When Norm Met Marilyn

This rare candid photo has a ‘meet-cute’ story behind it, as explained by blogger Posh Todd

“Never-before-seen photo of Marilyn Monroe, taken in Banff, Alberta, in 1953 when she was filming Otto Preminger’s River of No Return. The gentlemen in the photo is Norm Charach, the beloved late father of my jeweler, Marty Charach, of Broadway Jewelers, 943 West Broadway. Norm was waiting to use a pay phone to phone his wife Evelyn, who was then pregnant with Marty. Marilyn was waiting her turn to use the pay phone to call Joe DiMaggio, and Norm and Marilyn struck up a conversation, and voila, history was made.”

Another scan…

This colour candid may have been taken on the same day, with another fan…

Jasper Remembers Marilyn

Photo by Ray O’Neill, August 1953

River of No Return will be screened today at 5pm in Jasper Museum, in Alberta, Canada, where scenes from the movie were filmed. There will also be a Marilyn Merlot tasting – and if you buy tickets for both events, you’ll also be entered into a draw for a train ride from Jasper to Edmonton, passing the Snake Indian River.

‘His Summer With Marilyn’

Over at Chicago Now, an article about the painter Phillip Renaud, who was working as a night clerk at the Jasper Park Lodge in Alberta, Canada in 1953, while Marilyn was filming River of No Return:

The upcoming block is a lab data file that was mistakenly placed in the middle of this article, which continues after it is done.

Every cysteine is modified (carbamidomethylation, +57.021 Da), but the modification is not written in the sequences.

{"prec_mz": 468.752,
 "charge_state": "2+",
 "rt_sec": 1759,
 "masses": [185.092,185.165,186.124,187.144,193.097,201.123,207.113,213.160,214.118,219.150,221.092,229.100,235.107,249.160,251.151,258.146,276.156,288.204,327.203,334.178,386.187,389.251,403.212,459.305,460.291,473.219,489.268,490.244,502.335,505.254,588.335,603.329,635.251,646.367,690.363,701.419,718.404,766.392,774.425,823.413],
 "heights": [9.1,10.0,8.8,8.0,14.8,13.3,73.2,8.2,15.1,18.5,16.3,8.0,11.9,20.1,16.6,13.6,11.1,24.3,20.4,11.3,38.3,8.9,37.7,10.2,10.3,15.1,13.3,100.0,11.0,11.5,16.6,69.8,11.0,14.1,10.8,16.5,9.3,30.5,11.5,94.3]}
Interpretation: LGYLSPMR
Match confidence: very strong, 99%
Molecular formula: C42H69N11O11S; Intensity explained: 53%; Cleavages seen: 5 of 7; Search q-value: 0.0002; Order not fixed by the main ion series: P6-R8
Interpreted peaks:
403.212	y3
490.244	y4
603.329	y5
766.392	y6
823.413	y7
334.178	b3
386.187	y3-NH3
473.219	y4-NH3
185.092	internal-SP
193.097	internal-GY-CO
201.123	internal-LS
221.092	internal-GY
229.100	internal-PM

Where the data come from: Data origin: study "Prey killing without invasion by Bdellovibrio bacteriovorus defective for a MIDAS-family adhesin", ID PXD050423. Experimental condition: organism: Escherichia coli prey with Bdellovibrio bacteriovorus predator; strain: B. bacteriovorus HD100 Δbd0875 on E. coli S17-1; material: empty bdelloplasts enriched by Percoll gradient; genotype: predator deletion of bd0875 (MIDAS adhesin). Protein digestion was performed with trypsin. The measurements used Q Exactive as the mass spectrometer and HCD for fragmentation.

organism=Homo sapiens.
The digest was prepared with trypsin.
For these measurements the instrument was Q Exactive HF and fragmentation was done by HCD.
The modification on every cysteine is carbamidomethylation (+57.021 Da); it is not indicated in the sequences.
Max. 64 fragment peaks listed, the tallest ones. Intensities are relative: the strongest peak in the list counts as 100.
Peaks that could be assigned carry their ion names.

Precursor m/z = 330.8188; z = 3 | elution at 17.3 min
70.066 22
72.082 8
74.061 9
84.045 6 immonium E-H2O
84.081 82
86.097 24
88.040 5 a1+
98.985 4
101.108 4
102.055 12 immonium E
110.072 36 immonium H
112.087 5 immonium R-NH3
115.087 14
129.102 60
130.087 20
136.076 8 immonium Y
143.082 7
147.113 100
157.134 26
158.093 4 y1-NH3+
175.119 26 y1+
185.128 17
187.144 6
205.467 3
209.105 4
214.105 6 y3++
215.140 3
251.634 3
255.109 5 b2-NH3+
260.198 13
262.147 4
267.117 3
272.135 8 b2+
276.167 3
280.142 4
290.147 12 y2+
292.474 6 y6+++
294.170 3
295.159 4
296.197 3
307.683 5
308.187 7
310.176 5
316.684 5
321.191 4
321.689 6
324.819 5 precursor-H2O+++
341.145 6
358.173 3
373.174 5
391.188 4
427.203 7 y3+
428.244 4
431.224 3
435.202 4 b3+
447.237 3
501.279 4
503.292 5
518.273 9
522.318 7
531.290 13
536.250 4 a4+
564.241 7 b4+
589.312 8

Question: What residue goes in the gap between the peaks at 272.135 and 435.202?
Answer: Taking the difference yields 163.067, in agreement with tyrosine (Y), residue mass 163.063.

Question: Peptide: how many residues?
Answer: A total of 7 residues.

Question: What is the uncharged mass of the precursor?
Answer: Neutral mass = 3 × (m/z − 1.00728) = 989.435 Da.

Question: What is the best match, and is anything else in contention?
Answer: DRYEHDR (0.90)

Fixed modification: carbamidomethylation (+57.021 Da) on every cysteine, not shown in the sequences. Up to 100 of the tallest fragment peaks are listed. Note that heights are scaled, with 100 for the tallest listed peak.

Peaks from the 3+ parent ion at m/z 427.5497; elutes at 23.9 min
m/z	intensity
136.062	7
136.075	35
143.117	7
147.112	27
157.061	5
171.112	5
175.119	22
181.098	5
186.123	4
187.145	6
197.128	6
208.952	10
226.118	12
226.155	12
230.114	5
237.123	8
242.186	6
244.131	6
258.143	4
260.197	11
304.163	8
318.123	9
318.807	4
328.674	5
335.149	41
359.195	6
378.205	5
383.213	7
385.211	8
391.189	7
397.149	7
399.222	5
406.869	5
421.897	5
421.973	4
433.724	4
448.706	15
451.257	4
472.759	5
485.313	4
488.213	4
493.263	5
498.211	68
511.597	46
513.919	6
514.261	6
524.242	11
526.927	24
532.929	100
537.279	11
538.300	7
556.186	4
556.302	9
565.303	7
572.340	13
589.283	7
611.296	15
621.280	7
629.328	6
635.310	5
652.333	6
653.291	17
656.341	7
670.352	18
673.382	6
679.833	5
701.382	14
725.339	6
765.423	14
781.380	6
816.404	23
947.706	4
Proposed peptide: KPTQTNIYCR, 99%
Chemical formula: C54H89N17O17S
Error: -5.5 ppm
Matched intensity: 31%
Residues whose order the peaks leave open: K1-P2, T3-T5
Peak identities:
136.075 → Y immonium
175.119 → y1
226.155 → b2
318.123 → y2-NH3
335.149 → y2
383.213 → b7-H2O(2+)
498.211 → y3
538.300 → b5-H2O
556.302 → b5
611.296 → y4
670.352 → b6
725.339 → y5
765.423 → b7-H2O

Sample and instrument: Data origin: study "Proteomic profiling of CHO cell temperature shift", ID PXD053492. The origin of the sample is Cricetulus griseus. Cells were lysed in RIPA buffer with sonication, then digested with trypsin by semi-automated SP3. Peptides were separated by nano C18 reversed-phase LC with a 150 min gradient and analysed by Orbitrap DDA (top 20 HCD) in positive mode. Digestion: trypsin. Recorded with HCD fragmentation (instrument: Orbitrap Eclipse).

‘Phil saw Marilyn every day, although he recalled she didn’t mingle much with the rest of the cast or the crew. He was struck by her youth (late 20s), beauty, and a kind of vulnerability that made everyone want to protect her. But, unlike the other males on the set (and later Colin Clark), Phil did not fall madly in love with Marilyn. He was already captivated by a secretary to the hotel manager—an older woman of 31—whom he described as “really something”…

…But back to Marilyn. Phil recalled a night when he saw her walking forlornly to her quarters away from the main lodge. Seems she had been denied admittance to the formal dining room by a haughty maitre’d  because she was unescorted and she was wearing pants. In those days, respectable women (with the possible exception of Katherine Hepburn, who may or may not have been so respectable) did not wear slacks in public restaurants. Marilyn did not pull a “do you know who I am” act. Nor did she change into a dress and go back to the dining room. And Phil did not follow her to offer comfort or companionship. He stayed on duty, and she chose to order room service and eat alone.

If Phil were with us today, I’m sure he’d chuckle at the cinematic depiction of Clark’s lifelong obsession with Marilyn. And he would remember the time when he could easily have been in that young man’s shoes, but chose, instead, to walk away. Phil went on to art school and became one of the great painters of our time.’